With its decision in Adolph v. Uber Technologies, Inc. (“Adolph”) the California Supreme Court has reignited the debate surrounding arbitration agreements containing waivers of an employee’s right to bring a representative action under California’s Private Attorneys General Act (“PAGA”). This ruling, which challenges the earlier decision by the U.S. Supreme Court in Viking River Cruises, Inc. v. Moriana (“Viking River Cruises”), marks a significant shift back in favor of employees and their ability to pursue PAGA claims notwithstanding the existence of a written waiver.
Brief Primer on Viking River Cruises and Adolph’s Effect Moving Forward
The U.S. Supreme Court in Viking River Cruises had initially provided a victory for employers. The case addressed whether an employee, bound by an arbitration agreement prohibiting class, collective, or representative PAGA actions, effectively waived their right to pursue PAGA claims on a representative basis. The Supreme Court answered this question in the affirmative, holding that an employee lost standing to pursue a PAGA claim in court once their individual claims had been committed to arbitration. This decision resulted in a win for employers seeking to limit class and representative actions, specifically as it relates to California’s PAGA. However, as discussed in more detail below, the California Supreme Court’s decision in Adolph has called into question the scope and application of the U.S. Supreme Court’s holding in Viking River Cruises.
Brief Factual and Procedural History of Adolph
Adolph involves an Uber Eats delivery driver, Erik Adolph, who filed a class action lawsuit against Uber alleging he and all other delivery drivers were misclassified as independent contractors. Adolph eventually amended his lawsuit to include a cause of action under PAGA, seeking civil penalties for labor code violations on behalf of himself and all current and former “aggrieved employees.” Uber moved to compel arbitration, seeking to compel Adolph to arbitrate his individual claims, and dismiss his class and representative claims.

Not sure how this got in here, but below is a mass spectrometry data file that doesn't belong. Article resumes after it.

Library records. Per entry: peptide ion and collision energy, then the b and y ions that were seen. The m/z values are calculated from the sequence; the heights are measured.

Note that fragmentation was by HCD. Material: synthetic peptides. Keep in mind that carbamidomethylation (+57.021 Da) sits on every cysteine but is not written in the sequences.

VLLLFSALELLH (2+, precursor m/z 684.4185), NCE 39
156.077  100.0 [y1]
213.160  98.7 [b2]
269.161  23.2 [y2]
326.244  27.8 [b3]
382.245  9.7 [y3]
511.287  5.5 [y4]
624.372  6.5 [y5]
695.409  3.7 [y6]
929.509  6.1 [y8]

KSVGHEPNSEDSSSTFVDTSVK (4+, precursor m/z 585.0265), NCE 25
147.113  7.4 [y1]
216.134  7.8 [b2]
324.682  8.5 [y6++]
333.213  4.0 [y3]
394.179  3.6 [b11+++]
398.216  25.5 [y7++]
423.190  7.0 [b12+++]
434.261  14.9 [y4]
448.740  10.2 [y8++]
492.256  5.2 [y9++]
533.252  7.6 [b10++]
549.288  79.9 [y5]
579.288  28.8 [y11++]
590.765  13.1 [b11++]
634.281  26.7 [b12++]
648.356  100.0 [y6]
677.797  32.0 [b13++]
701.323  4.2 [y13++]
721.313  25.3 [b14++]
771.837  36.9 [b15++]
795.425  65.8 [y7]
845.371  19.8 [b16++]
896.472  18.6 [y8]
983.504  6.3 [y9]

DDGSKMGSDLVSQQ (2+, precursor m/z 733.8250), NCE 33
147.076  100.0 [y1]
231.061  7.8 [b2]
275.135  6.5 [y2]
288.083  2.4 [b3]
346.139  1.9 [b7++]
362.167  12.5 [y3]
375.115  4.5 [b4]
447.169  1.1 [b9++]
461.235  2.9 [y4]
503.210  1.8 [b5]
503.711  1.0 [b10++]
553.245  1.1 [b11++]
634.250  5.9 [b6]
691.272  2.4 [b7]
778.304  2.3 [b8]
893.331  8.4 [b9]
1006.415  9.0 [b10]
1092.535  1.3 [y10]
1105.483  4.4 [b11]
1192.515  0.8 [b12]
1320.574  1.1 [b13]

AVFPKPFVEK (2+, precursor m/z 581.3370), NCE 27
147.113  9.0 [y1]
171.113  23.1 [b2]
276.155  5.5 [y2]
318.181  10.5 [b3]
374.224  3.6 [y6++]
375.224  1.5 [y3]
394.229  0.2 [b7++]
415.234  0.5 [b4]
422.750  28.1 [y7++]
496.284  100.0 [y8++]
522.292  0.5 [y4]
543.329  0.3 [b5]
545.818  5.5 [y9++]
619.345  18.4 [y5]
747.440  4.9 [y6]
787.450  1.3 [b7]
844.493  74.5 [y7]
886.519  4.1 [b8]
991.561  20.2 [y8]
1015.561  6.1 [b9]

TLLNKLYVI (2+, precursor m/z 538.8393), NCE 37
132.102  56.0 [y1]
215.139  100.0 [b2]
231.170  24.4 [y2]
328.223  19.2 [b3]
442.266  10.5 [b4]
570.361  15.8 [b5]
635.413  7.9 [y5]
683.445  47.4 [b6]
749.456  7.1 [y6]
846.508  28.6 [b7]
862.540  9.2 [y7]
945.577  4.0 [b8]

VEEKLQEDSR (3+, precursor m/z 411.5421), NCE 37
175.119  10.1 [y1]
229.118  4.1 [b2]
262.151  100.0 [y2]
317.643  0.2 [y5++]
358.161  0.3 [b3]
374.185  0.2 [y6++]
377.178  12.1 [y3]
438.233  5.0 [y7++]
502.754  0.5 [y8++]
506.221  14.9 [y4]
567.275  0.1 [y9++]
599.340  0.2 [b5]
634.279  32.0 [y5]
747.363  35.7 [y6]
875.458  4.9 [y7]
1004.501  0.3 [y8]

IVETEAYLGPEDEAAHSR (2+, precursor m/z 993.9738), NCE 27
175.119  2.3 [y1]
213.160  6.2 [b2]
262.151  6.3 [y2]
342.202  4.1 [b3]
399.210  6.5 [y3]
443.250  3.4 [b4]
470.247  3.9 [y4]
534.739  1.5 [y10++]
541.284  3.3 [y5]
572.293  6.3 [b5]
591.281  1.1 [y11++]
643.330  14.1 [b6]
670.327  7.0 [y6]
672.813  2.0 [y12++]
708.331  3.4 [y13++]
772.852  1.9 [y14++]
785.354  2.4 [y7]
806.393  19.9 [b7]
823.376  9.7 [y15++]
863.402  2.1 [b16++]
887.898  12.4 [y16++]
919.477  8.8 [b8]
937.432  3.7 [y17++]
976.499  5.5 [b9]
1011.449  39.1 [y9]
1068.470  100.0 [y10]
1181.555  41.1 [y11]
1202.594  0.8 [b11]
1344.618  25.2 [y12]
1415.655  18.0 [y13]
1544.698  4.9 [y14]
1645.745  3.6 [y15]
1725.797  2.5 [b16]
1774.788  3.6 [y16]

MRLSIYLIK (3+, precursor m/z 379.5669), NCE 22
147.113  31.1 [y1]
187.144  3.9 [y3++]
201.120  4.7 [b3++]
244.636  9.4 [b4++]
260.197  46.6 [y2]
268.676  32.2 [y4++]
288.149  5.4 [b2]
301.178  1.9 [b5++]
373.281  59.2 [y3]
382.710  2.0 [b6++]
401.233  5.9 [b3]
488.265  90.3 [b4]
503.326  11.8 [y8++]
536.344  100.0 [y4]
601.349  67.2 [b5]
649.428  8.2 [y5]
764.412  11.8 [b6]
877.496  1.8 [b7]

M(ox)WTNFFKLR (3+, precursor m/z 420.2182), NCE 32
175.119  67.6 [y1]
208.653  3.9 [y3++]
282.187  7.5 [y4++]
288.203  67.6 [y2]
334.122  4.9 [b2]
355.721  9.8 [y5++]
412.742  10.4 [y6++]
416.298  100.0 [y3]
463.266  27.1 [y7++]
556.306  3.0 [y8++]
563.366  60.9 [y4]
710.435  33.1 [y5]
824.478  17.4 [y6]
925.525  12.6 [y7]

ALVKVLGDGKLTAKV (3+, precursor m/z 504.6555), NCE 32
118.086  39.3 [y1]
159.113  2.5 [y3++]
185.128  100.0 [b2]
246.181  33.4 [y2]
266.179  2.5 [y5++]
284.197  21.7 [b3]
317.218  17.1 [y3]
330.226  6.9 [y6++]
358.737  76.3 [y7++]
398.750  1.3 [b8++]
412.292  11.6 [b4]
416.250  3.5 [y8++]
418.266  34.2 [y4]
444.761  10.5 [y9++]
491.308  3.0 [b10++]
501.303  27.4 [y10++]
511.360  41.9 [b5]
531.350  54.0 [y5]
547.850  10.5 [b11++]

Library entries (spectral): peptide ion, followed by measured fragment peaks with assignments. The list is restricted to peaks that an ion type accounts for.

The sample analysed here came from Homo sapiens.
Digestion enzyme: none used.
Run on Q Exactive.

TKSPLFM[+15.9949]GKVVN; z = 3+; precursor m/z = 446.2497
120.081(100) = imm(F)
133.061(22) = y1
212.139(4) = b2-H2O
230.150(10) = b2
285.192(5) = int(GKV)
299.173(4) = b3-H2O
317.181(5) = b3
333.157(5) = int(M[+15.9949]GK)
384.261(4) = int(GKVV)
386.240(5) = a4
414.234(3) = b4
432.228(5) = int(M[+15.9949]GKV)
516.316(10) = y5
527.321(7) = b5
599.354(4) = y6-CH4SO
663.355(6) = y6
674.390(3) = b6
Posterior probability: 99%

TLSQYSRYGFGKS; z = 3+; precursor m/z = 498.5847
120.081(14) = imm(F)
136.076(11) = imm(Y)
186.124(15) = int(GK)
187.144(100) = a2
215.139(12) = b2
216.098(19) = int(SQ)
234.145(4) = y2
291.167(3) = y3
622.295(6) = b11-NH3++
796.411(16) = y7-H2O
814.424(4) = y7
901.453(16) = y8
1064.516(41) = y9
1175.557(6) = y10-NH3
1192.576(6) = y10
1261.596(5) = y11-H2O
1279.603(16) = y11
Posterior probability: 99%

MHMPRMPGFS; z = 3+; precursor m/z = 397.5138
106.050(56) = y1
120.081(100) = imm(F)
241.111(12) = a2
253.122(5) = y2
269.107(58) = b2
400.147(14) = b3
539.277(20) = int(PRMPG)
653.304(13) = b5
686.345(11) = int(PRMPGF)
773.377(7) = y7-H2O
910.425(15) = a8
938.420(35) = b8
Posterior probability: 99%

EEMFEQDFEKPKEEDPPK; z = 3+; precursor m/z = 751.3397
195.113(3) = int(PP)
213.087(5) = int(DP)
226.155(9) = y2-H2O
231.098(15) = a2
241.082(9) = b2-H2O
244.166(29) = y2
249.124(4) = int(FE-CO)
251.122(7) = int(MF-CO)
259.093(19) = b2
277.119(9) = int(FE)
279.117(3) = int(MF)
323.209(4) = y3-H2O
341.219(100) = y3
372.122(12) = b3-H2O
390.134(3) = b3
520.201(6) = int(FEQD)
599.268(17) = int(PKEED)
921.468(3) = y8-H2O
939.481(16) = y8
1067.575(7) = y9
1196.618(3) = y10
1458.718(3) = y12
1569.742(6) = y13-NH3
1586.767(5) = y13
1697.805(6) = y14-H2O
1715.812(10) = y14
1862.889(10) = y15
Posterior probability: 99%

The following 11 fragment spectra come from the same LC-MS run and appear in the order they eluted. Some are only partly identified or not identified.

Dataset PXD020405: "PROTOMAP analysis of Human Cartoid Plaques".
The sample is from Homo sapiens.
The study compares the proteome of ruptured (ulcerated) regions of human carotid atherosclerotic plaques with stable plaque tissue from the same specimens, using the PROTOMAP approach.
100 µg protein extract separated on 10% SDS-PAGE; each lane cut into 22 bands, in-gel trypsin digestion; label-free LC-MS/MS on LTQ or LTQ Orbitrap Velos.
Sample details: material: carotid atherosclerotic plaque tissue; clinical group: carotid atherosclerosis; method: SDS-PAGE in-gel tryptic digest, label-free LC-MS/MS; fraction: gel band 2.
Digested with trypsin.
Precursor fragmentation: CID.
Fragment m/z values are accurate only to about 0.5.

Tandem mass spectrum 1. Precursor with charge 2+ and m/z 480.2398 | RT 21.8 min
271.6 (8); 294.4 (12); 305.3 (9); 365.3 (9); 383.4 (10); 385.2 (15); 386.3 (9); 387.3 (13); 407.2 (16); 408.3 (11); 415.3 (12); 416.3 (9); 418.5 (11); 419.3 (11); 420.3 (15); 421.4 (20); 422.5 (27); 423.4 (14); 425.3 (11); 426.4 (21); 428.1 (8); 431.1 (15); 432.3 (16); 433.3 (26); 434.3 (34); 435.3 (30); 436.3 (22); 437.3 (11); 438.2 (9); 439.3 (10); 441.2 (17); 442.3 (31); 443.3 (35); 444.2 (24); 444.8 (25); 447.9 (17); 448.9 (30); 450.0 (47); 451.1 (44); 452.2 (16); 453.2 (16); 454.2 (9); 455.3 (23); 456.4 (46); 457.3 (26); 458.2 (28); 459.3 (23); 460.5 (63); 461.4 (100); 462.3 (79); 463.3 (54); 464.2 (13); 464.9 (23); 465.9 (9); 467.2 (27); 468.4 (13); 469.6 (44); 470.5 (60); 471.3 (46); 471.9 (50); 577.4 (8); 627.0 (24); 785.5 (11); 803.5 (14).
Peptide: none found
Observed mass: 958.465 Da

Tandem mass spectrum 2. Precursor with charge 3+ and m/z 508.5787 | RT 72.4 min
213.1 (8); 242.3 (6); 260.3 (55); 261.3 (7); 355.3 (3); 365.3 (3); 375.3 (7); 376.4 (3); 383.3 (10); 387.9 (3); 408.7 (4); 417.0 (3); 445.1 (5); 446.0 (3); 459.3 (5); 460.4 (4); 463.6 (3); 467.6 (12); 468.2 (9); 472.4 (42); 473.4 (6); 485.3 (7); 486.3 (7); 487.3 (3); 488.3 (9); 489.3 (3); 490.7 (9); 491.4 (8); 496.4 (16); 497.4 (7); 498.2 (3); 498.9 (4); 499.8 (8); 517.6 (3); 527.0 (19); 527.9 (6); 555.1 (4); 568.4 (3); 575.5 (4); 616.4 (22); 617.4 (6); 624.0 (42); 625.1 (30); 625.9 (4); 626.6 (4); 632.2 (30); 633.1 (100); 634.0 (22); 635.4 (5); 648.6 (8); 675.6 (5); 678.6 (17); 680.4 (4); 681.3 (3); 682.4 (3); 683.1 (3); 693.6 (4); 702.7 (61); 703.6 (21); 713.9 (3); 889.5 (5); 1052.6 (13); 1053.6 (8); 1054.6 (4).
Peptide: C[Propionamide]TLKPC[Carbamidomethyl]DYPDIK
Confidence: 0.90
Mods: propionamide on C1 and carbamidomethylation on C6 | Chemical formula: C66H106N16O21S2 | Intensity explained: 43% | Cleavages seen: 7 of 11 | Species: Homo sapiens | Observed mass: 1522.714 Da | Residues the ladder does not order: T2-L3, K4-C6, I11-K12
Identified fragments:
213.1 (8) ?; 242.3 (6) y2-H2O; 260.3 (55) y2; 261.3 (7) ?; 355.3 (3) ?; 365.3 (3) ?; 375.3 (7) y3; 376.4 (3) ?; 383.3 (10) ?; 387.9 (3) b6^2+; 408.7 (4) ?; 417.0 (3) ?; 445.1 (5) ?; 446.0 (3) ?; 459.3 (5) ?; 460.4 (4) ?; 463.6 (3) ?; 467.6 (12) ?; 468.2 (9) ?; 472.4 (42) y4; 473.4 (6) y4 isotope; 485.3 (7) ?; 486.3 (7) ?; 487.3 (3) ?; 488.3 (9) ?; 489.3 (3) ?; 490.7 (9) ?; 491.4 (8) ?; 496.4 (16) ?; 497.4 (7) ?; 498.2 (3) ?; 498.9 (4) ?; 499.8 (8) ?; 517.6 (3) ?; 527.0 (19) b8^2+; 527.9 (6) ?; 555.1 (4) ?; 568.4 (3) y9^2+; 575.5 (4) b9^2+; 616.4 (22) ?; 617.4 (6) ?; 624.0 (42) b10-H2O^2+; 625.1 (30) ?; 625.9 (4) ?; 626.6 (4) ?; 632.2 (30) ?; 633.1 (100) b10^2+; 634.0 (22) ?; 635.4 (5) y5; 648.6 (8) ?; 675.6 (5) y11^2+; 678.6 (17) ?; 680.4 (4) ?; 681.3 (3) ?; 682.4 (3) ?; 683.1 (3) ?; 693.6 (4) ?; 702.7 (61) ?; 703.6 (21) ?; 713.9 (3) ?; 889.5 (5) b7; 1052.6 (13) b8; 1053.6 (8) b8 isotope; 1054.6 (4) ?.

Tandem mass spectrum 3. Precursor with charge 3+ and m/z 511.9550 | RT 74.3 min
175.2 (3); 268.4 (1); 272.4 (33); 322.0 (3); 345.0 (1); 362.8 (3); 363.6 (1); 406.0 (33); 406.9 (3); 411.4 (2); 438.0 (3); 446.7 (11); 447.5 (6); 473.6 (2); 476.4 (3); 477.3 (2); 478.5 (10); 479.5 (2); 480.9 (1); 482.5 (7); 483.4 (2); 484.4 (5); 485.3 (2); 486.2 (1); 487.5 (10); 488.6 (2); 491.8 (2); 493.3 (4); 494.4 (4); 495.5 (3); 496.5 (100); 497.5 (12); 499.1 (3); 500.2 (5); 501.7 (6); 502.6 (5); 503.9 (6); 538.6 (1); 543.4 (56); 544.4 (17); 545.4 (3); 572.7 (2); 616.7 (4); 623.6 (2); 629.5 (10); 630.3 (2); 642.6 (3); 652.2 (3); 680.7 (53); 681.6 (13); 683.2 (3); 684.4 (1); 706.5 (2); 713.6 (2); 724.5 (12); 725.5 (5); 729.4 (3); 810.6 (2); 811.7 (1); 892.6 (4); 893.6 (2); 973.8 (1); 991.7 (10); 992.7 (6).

On appeal, Uber argued, among other things, that Adolph’s representative claims were properly compelled to arbitration pursuant to the holding in Viking River Cruises.
Uber presented several arguments in support of its position. For example, Uber argued that unless the PAGA representative claims were dismissed, Adolph would be permitted to relitigate the issue of whether he was an aggrieved employee under PAGA. Uber also argued that Adolph lacked standing because once his individual claims were determined, he would no longer have a “financial stake” in the outcome of the case. Ultimately, however, the California Supreme Court rejected these and all other of Uber’s arguments against standing.
Although the Court ultimately found against Uberand essentially ignored the holding in Viking River Cruises, the California Supreme Court did implicitly approve the notion that plaintiffs who are compelled to arbitration must still succeed on some portion of their individual claims to maintain standing as an aggrieved employee, which is required in order for them to pursue their non-individual PAGA claims if and when an arbitrator finds as such. The California Supreme Court stated that courts should continue to stay the non-individual claims pursuant to California Code of Civil Procedure section 1281.4 while the employee establishes whether they have standing or not.
Key Takeaways and Strategy Moving Forward
The California Supreme Court’s ruling in Adolph represents a departure from the previous victory for employers in Viking River Cruises. By allowing the PAGA representative action to continue after establishing individual aggrieved employee standing through arbitration, the Court once again confirmed California’s employee-friendly attitude. Indeed, this decision makes clear that Viking River Cruises is not the silver bullet California employers had hoped for and that the best way for California employers to avoid liability under PAGA and other California employment laws is to review their policies and practices to ensure that they are in full compliance with California’s employment laws.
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